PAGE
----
A Huddersfield man who helped Qatar secure the staging of the 2022 World Cup organised an “international” match in his home town.
Tommy Westmoreland, general manager of Doha-based Evolution Sports, which has helped more than 15,000 youngsters take part in soccer, swimming, basketball, rugby and netball, brought a squad of young footballers from Qatar for an under-14s exhibition match against Westend FC at Salendine Nook High School.
The match, which ended 2-0 to the visitors, was held to recognise the efforts of Westend chairman Ricky Thwaites’ 25 years with the club.
“Many of those involved in establishing Evolution Sports came through Westend as junior players and have carried the club’s values and philosophy with us as we established our own academy in Qatar,” said Tommy. “We have maintained close ties with Ricky and the club over the years and it has been a dream of ours to bring players from Qatar to the place where we grew up.”
Westend U14 v Evolution from Qatar. Ricky Thwaites of Westend.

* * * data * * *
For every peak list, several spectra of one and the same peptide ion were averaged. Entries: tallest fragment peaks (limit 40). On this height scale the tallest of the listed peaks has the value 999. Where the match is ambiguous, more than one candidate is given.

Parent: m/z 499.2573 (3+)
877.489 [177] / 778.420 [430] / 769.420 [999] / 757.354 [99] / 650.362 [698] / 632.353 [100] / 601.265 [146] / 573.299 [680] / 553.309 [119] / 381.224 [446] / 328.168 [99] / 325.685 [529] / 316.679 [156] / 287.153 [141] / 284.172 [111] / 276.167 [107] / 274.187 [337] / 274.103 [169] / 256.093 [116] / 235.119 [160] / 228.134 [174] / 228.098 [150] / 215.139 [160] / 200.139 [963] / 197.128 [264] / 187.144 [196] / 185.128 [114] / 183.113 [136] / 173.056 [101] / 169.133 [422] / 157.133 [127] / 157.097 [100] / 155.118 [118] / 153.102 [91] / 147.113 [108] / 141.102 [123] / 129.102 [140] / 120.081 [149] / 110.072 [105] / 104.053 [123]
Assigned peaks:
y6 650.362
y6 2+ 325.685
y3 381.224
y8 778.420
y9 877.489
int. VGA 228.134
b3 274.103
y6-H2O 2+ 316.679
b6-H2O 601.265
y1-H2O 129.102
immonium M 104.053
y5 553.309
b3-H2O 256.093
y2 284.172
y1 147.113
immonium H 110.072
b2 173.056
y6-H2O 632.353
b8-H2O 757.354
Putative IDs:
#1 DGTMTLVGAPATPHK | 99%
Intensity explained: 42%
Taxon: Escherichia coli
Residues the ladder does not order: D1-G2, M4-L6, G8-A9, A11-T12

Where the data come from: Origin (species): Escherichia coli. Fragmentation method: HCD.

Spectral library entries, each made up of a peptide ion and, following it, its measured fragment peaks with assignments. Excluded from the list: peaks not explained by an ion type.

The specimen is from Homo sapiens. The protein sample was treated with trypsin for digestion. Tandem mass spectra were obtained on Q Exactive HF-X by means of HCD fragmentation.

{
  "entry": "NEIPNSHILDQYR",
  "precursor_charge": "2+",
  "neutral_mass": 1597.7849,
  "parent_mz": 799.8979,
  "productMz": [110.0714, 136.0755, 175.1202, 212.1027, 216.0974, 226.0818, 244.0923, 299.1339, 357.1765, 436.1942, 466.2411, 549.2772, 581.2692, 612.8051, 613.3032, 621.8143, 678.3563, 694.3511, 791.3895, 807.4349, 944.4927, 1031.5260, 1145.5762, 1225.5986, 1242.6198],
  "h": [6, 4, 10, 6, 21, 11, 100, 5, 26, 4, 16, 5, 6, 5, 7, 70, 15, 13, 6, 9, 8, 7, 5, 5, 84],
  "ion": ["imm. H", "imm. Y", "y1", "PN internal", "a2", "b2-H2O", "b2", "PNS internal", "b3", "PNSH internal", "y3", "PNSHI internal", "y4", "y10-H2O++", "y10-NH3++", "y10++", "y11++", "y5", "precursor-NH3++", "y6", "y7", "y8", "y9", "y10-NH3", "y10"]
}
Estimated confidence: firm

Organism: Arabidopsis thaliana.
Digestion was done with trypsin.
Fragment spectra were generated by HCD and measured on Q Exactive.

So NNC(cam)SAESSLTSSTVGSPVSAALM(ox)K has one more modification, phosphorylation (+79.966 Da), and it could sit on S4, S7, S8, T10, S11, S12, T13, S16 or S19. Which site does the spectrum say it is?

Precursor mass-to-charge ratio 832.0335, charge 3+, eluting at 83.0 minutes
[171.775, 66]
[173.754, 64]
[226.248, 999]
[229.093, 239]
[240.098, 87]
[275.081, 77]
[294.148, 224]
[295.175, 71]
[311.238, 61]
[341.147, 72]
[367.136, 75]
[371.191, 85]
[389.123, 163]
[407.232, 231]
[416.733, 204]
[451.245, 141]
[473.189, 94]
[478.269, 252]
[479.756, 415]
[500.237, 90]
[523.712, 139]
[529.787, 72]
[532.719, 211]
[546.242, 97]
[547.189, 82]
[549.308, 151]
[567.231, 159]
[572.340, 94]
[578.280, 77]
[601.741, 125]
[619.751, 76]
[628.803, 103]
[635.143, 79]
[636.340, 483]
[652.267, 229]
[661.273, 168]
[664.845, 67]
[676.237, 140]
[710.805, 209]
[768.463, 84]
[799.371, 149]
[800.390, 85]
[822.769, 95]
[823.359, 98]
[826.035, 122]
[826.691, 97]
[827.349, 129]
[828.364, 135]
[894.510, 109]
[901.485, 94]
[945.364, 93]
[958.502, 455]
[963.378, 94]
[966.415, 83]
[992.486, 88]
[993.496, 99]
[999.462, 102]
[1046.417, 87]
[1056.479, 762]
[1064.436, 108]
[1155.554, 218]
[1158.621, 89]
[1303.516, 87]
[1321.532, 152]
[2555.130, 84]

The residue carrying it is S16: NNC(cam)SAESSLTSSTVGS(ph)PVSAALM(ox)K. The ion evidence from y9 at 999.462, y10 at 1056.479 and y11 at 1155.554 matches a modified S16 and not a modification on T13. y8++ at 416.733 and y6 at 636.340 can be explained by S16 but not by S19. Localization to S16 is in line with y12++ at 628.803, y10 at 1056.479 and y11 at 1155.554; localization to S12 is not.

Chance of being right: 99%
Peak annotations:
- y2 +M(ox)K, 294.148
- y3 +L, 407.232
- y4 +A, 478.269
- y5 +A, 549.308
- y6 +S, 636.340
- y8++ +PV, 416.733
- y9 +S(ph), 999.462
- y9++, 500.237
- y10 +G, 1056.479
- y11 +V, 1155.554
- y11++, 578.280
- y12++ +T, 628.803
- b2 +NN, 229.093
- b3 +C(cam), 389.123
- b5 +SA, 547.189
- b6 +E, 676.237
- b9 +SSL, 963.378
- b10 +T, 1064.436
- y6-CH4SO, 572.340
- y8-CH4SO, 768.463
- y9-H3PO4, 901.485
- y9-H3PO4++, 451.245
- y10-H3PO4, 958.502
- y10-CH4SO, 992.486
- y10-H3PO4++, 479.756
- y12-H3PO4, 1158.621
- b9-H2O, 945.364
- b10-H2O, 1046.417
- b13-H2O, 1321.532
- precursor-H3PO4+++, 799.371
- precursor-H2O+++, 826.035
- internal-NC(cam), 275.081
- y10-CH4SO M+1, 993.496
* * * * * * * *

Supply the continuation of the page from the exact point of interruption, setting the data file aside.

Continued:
Evolution Sports was founded in 2007 by Tommy, who moved to Doha over 10 years ago. Having got his UEFA coaching badge, he started a Saturday morning football club. Evolution Sports now has almost 3,000 members aged three to 18.
Most of its 40 full-time coaches are from the UK. Academy manager David Wallace, brand manager Toyan Greaves, community manager James Mwale and coaches Stephen Powell, Luke Gibson and Dan Holmes have been joined by Richard Boustead, James Prieditis and Joseph Pinnock over the years – all Huddersfield born and bred.
Evolution Sports served as a case study in grassroots football to back Qatar’s successful World Cup bid.
Tommy said: “There has been a lot of talk about Qatar hosting the World Cup and the decision has met with a lot of negativity in the UK. However, having lived in the country for over 10 years I can honestly say that I believe that the 2022 World Cup will be one of the best yet.
Westend U14 v Evolution from Qatar. Former Westend player and Evolution coach from Qatar David 'Ducky' Wallace.
“The amount of money spent on developing top quality stadiums, the time and effort that has been put into the infrastructure means that by the time the World Cup comes, Qatar will be a modern day city which is perfectly suited to catering to large numbers of travelling supporters.
“Heat is no longer an issue now that the event will take place in the winter when temperatures are ideal for playing football games.
“The only remaining question is that of alcohol, which I believe will be available in local hotels and supporters zones. I just hope that the travelling fans can respect the cultures of the country and not cause the type of problems we saw in France during the Euros in 2016.”